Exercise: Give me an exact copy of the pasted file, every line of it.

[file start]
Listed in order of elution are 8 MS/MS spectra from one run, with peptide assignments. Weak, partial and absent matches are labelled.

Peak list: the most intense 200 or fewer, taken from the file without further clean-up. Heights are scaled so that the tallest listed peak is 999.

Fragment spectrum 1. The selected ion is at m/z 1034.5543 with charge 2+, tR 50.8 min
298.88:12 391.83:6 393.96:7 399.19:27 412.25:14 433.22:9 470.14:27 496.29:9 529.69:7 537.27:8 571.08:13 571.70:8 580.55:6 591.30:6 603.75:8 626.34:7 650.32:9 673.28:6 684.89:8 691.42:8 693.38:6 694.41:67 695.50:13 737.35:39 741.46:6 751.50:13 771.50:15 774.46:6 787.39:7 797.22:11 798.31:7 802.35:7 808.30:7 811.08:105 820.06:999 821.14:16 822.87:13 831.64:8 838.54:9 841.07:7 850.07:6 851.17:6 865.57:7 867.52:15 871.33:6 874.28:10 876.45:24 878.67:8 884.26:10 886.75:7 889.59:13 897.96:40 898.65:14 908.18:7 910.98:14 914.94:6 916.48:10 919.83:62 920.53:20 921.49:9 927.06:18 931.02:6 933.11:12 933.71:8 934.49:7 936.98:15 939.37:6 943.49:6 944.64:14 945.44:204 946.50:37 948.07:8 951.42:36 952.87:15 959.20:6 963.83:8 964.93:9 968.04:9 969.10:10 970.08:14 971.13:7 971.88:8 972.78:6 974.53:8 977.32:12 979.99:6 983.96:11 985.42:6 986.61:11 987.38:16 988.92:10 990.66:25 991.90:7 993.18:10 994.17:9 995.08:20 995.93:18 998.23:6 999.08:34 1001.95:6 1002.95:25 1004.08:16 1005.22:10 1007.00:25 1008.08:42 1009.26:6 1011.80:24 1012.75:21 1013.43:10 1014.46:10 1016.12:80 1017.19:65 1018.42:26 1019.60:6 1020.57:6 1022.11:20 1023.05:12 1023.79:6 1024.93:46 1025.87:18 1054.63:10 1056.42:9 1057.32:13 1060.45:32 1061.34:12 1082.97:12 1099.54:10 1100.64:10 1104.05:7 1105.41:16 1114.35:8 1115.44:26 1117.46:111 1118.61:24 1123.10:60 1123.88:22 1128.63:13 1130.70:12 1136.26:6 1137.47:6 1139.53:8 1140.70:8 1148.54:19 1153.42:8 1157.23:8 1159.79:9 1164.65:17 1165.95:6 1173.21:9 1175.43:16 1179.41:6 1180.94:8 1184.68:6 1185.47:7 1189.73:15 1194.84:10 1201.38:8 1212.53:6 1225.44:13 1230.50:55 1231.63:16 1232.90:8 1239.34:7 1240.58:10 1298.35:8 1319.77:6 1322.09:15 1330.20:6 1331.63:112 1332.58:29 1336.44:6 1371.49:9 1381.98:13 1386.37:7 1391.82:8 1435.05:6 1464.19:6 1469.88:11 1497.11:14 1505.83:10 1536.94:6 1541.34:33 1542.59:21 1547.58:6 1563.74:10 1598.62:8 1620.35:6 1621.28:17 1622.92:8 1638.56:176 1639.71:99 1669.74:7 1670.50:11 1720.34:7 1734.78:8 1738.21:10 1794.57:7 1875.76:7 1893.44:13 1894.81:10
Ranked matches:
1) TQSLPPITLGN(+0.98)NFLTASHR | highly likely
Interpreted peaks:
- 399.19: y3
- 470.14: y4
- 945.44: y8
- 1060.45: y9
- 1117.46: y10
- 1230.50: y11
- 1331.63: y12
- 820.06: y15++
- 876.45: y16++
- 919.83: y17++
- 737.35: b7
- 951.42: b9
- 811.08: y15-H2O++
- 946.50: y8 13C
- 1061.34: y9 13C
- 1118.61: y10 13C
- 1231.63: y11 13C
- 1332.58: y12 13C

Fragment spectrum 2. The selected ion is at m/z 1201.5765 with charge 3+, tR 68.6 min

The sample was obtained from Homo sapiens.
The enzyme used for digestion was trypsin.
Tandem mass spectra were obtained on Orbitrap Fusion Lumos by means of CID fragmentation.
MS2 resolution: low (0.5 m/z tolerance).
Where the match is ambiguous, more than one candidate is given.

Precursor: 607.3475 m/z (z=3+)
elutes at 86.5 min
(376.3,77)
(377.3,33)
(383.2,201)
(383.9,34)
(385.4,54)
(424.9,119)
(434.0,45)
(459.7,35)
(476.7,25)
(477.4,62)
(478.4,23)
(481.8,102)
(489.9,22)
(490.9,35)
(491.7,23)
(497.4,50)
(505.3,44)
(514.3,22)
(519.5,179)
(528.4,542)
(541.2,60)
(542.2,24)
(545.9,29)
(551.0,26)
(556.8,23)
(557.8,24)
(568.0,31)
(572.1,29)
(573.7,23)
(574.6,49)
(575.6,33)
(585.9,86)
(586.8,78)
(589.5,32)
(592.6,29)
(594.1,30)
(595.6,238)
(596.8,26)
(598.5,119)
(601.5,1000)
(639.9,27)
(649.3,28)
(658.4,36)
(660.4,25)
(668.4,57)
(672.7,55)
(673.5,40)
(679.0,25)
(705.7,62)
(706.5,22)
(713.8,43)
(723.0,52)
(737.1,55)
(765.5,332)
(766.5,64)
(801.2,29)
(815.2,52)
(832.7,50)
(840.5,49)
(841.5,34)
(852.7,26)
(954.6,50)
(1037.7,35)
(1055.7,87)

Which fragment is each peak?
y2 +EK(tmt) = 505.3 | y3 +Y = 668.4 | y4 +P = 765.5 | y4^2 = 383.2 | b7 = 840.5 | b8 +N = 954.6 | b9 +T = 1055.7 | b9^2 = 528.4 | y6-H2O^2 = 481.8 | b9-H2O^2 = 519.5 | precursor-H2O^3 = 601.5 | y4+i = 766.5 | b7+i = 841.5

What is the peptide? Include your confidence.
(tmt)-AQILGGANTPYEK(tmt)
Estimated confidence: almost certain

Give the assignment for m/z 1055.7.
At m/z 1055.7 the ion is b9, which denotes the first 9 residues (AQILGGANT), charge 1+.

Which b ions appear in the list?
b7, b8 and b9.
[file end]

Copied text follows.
Listed in order of elution are 8 MS/MS spectra from one run, with peptide assignments. Weak, partial and absent matches are labelled.

Peak list: the most intense 200 or fewer, taken from the file without further clean-up. Heights are scaled so that the tallest listed peak is 999.

Fragment spectrum 1. The selected ion is at m/z 1034.5543 with charge 2+, tR 50.8 min
298.88:12 391.83:6 393.96:7 399.19:27 412.25:14 433.22:9 470.14:27 496.29:9 529.69:7 537.27:8 571.08:13 571.70:8 580.55:6 591.30:6 603.75:8 626.34:7 650.32:9 673.28:6 684.89:8 691.42:8 693.38:6 694.41:67 695.50:13 737.35:39 741.46:6 751.50:13 771.50:15 774.46:6 787.39:7 797.22:11 798.31:7 802.35:7 808.30:7 811.08:105 820.06:999 821.14:16 822.87:13 831.64:8 838.54:9 841.07:7 850.07:6 851.17:6 865.57:7 867.52:15 871.33:6 874.28:10 876.45:24 878.67:8 884.26:10 886.75:7 889.59:13 897.96:40 898.65:14 908.18:7 910.98:14 914.94:6 916.48:10 919.83:62 920.53:20 921.49:9 927.06:18 931.02:6 933.11:12 933.71:8 934.49:7 936.98:15 939.37:6 943.49:6 944.64:14 945.44:204 946.50:37 948.07:8 951.42:36 952.87:15 959.20:6 963.83:8 964.93:9 968.04:9 969.10:10 970.08:14 971.13:7 971.88:8 972.78:6 974.53:8 977.32:12 979.99:6 983.96:11 985.42:6 986.61:11 987.38:16 988.92:10 990.66:25 991.90:7 993.18:10 994.17:9 995.08:20 995.93:18 998.23:6 999.08:34 1001.95:6 1002.95:25 1004.08:16 1005.22:10 1007.00:25 1008.08:42 1009.26:6 1011.80:24 1012.75:21 1013.43:10 1014.46:10 1016.12:80 1017.19:65 1018.42:26 1019.60:6 1020.57:6 1022.11:20 1023.05:12 1023.79:6 1024.93:46 1025.87:18 1054.63:10 1056.42:9 1057.32:13 1060.45:32 1061.34:12 1082.97:12 1099.54:10 1100.64:10 1104.05:7 1105.41:16 1114.35:8 1115.44:26 1117.46:111 1118.61:24 1123.10:60 1123.88:22 1128.63:13 1130.70:12 1136.26:6 1137.47:6 1139.53:8 1140.70:8 1148.54:19 1153.42:8 1157.23:8 1159.79:9 1164.65:17 1165.95:6 1173.21:9 1175.43:16 1179.41:6 1180.94:8 1184.68:6 1185.47:7 1189.73:15 1194.84:10 1201.38:8 1212.53:6 1225.44:13 1230.50:55 1231.63:16 1232.90:8 1239.34:7 1240.58:10 1298.35:8 1319.77:6 1322.09:15 1330.20:6 1331.63:112 1332.58:29 1336.44:6 1371.49:9 1381.98:13 1386.37:7 1391.82:8 1435.05:6 1464.19:6 1469.88:11 1497.11:14 1505.83:10 1536.94:6 1541.34:33 1542.59:21 1547.58:6 1563.74:10 1598.62:8 1620.35:6 1621.28:17 1622.92:8 1638.56:176 1639.71:99 1669.74:7 1670.50:11 1720.34:7 1734.78:8 1738.21:10 1794.57:7 1875.76:7 1893.44:13 1894.81:10
Ranked matches:
1) TQSLPPITLGN(+0.98)NFLTASHR | highly likely
Interpreted peaks:
- 399.19: y3
- 470.14: y4
- 945.44: y8
- 1060.45: y9
- 1117.46: y10
- 1230.50: y11
- 1331.63: y12
- 820.06: y15++
- 876.45: y16++
- 919.83: y17++
- 737.35: b7
- 951.42: b9
- 811.08: y15-H2O++
- 946.50: y8 13C
- 1061.34: y9 13C
- 1118.61: y10 13C
- 1231.63: y11 13C
- 1332.58: y12 13C

Fragment spectrum 2. The selected ion is at m/z 1201.5765 with charge 3+, tR 68.6 min

The sample was obtained from Homo sapiens.
The enzyme used for digestion was trypsin.
Tandem mass spectra were obtained on Orbitrap Fusion Lumos by means of CID fragmentation.
MS2 resolution: low (0.5 m/z tolerance).
Where the match is ambiguous, more than one candidate is given.

Precursor: 607.3475 m/z (z=3+)
elutes at 86.5 min
(376.3,77)
(377.3,33)
(383.2,201)
(383.9,34)
(385.4,54)
(424.9,119)
(434.0,45)
(459.7,35)
(476.7,25)
(477.4,62)
(478.4,23)
(481.8,102)
(489.9,22)
(490.9,35)
(491.7,23)
(497.4,50)
(505.3,44)
(514.3,22)
(519.5,179)
(528.4,542)
(541.2,60)
(542.2,24)
(545.9,29)
(551.0,26)
(556.8,23)
(557.8,24)
(568.0,31)
(572.1,29)
(573.7,23)
(574.6,49)
(575.6,33)
(585.9,86)
(586.8,78)
(589.5,32)
(592.6,29)
(594.1,30)
(595.6,238)
(596.8,26)
(598.5,119)
(601.5,1000)
(639.9,27)
(649.3,28)
(658.4,36)
(660.4,25)
(668.4,57)
(672.7,55)
(673.5,40)
(679.0,25)
(705.7,62)
(706.5,22)
(713.8,43)
(723.0,52)
(737.1,55)
(765.5,332)
(766.5,64)
(801.2,29)
(815.2,52)
(832.7,50)
(840.5,49)
(841.5,34)
(852.7,26)
(954.6,50)
(1037.7,35)
(1055.7,87)

Which fragment is each peak?
y2 +EK(tmt) = 505.3 | y3 +Y = 668.4 | y4 +P = 765.5 | y4^2 = 383.2 | b7 = 840.5 | b8 +N = 954.6 | b9 +T = 1055.7 | b9^2 = 528.4 | y6-H2O^2 = 481.8 | b9-H2O^2 = 519.5 | precursor-H2O^3 = 601.5 | y4+i = 766.5 | b7+i = 841.5

What is the peptide? Include your confidence.
(tmt)-AQILGGANTPYEK(tmt)
Estimated confidence: almost certain

Give the assignment for m/z 1055.7.
At m/z 1055.7 the ion is b9, which denotes the first 9 residues (AQILGGANT), charge 1+.

Which b ions appear in the list?
b7, b8 and b9.